I felt I had no right to mourn because my father had just ‘passed away’

By an anonymous Ex-Christian Scientist Group Contributor.

 

A year ago I started an Master in Fine Arts program in creative writing. I’d left Christian Science officially two years before. My first workshopped article was a piece I had written on all the wonderful strangers who had helped me with car trouble. The piece was meant to be inspirational and uplifting. It had a very happy ending. I did mention in the piece that my father had died and I felt lost when it came to taking care of my car because he had been a mechanic and always looked out for me in this way. I was twenty-five when he died a grisly death of untreated colon cancer under Christian Science care.

When I was having my piece workshopped the teacher asked me why I felt it was necessary to have a happy ending. He told me I was completely wrapped up in magical thinking and that I needed to dig deeper in order to have a story and not a string of anecdotes. Essentially he told me my whole life was an anecdote and not a story. I was shattered. I told him there was no point in not having a happy ending. Who would want to hear or read about things that aren’t resolved in a harmonious way?

Then he told me that although the appearance of my story was happy, it was clear to him that underneath I was suffering greatly from unresolved grief due to my father’s death. My father’s death was three decades past, which added to my shock about this teacher’s statement. It was a very uncomfortable discussion for me because I had shut Dad off after he died, always believing I had no right to mourn because my father had just ‘passed away’ and nothing had really happened to him, according to my religion. I have since written a chapter about my fathers death, and the writing was therapy for me. The guy was correct; I was—perhaps still am—a mess.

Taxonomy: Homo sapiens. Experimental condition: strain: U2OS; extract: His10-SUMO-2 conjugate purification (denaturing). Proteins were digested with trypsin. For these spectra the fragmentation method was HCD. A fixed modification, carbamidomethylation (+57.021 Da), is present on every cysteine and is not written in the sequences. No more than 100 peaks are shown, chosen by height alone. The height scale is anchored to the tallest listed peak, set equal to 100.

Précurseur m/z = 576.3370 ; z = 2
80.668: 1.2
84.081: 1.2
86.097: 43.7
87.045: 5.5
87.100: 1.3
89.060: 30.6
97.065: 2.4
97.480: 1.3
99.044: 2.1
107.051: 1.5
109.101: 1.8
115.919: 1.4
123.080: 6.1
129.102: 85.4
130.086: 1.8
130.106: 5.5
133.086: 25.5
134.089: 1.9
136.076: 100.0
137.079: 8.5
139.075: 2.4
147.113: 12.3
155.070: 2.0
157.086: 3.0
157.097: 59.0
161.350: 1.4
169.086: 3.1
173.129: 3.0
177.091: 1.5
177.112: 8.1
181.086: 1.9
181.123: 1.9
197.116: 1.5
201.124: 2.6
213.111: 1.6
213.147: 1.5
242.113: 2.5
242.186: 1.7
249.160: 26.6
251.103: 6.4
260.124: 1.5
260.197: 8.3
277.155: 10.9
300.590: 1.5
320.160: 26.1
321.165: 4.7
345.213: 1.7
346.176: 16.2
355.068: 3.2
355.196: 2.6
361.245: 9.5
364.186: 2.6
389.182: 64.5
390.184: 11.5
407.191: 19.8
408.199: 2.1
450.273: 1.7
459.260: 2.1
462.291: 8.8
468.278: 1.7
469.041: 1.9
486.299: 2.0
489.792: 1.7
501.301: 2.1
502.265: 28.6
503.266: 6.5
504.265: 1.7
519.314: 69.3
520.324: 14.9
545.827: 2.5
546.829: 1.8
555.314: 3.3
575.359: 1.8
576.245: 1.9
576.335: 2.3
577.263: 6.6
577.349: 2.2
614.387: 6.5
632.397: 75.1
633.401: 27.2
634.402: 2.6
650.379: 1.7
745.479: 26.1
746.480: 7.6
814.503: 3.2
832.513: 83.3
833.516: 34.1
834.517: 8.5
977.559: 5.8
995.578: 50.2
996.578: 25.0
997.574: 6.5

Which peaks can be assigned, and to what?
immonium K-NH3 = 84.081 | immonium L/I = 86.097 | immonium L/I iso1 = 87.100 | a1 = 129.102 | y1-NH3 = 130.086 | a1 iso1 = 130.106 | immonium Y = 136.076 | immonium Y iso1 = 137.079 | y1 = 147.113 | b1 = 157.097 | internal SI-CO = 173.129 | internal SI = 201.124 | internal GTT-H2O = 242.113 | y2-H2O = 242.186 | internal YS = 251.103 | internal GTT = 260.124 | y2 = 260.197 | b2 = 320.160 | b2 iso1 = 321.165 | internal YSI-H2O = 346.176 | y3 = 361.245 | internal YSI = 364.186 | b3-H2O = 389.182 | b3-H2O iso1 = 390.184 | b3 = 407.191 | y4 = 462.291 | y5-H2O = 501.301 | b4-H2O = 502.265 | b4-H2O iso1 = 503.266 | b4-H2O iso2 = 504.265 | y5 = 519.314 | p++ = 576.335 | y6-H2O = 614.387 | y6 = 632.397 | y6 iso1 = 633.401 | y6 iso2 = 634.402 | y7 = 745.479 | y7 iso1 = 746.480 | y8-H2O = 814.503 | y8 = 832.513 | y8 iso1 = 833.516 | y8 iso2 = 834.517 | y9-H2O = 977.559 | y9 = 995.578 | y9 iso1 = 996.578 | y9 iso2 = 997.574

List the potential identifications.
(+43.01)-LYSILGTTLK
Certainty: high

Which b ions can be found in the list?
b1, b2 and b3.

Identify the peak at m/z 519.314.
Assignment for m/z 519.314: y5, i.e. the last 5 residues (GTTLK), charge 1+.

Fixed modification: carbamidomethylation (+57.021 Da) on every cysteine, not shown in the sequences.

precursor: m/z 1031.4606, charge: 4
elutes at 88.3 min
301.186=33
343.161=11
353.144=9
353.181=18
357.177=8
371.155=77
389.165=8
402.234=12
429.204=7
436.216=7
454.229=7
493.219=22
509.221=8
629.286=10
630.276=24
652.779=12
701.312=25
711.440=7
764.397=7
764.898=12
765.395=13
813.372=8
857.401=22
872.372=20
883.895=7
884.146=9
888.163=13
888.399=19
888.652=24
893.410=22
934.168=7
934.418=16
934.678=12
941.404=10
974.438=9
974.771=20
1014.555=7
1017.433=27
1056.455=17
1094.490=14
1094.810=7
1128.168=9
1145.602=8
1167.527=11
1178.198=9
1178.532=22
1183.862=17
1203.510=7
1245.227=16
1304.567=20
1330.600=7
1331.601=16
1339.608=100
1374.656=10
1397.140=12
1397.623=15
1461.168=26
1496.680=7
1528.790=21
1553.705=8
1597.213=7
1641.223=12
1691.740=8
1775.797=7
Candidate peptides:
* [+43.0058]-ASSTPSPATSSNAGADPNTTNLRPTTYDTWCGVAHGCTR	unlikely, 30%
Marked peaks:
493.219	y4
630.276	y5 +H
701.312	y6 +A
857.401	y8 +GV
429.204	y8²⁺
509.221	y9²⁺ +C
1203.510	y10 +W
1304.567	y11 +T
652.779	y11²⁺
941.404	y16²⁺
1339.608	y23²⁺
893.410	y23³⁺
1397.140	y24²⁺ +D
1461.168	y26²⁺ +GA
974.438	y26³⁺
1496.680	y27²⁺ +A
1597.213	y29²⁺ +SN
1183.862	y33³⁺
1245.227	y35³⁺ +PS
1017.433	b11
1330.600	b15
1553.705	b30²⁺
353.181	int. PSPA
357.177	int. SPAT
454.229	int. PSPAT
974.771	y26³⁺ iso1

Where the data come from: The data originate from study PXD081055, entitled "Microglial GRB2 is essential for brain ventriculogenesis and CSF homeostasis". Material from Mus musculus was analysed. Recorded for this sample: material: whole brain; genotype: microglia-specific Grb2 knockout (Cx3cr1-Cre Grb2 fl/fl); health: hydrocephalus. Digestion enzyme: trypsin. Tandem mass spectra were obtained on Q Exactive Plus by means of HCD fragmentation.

I left the session in internal chaos, realizing I had nothing to write about because I had always been taught by Christian Science that my life should be treated like a testimony at church, with the final words being: “I am so grateful for Christian Science.” Over the next few days I realized I needed to look completely differently at my past, to revisit these experiences I had shut away and put aside with Christian Science. The whole conversation was a revelation. Now I see that everything about Christian Science is anecdotal, and there is a big difference between anecdotes and stories.

My thesis has ended up being about my journey away from Christian Science, and through writing it I am discovering truths about myself, my upbringing, and the difference between what I think now and how I thought when I was a gung-ho Christian Scientist.

I don’t believe I knew just what I thought about all that until I wrote it down. Writing is therapy. It really helps

One comment

  • jenn

    Been out if CS for a long time, but still learning to let myself mourn and to let others mourn. To see it as healthy and loving, not indulgent.

    When I attended prin, I remember being told by one of the faculty to not cry or feel sad when I learned that a fellow student had passed. He told us we needed to keep praying for them and help them overcome the idea of death even after they died and “moved to another plane of existence”. That I was letting them down by being sad. That my grief could hurt them. Its such a twisted thought process. It makes grief over loss into a selfish indulgent act.